2. If only two people could be selected, presumably it would be important to reflect gender differences in addition to other important kinds of complementarity

  3. If only three people could be selected....

  4. If only four people....etc

This experiment links back to the pattern structuring exercise of Part III. For each number, there is a different pattern of complementarity between the strategic functions that emerge at that level of articulation and different types of uncertainty in the selection. At each number level, a corresponding number of functions would be explicitly and associated with a given team member -- at Level 7, there would therefore be seven people in the team.

Thus at the first level, for example, the choice is necessarily unsatisfactory, with its requirement for the archetypal "man for all seasons" to effectively assume all functions. At the second, the challenge of identifying the "ideal couple" emerges; at the third and beyond emerge the various levels of tream dynamics more frequently explored in management situations.

The different kinds of intelligence associated with these roles might be explored in the light of Howard Gardner's classic study Frames of Mind : The Theory of Multiple Intelligences (1983) or Magoroh Maruyama's work on mindscapes.

It is also intriguing how, according to the number selected, different values become explicit in a person/role or else are spread implicitly across the set of active roles. This merits reflection to the extent that the dialogue team is supposed to represent, and protect, the set of values of humanity. There has been little research into values from this perspective, namely how a comprehensive et of values is to be understood if only a limited number can be articulated within the set (see Judge, 1979)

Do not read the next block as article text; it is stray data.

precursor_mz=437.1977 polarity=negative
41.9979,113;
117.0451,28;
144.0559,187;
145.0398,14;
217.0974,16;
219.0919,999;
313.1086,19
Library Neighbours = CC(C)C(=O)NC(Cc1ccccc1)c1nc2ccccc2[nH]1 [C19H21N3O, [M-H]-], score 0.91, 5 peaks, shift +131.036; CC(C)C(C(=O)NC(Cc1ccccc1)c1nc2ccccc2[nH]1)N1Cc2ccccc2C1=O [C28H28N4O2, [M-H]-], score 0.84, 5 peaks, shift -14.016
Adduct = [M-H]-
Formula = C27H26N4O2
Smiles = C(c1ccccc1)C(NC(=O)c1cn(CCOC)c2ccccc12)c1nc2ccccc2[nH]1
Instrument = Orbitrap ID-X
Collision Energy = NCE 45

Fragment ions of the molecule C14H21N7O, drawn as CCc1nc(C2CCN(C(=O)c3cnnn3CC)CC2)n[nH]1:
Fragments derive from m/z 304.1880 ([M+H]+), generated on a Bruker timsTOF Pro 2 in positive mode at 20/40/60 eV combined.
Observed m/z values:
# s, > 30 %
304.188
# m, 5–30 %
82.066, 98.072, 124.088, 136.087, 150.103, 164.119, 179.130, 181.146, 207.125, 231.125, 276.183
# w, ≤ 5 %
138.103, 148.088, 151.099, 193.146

For example, it may therefore be useful to see a team of 12 as composed of archetypal behavioral styles such as the following (very tentative -- work in progress but see reflections on the necessary self-organizing process in Enabling creative response to extraordinary crises,

Given the range of such behavioral skills, how are the people to work together as a team? What dynamic should be cultivated between them? Here the challenge is the enthusiasm of various (Western) facilitators to use their particular model and understanding of teams in preference to all alternative models.

Of course such a team might develop its operational effectiveness by endeavoring to engage with human "aliens" in environments in which combinations of the Test Challenges of Part I are of particular significance. This might have the additional benefit of providing some new responses to the dilemmas of human alienation.

There is also an ironic resemblance between the SETI program and the search for the super-gifted within human societies -- and the challenge of communicating meaningfully with them. Through what process are communications from the wise detected -- beyond those practiced by Tibetan Buddhists?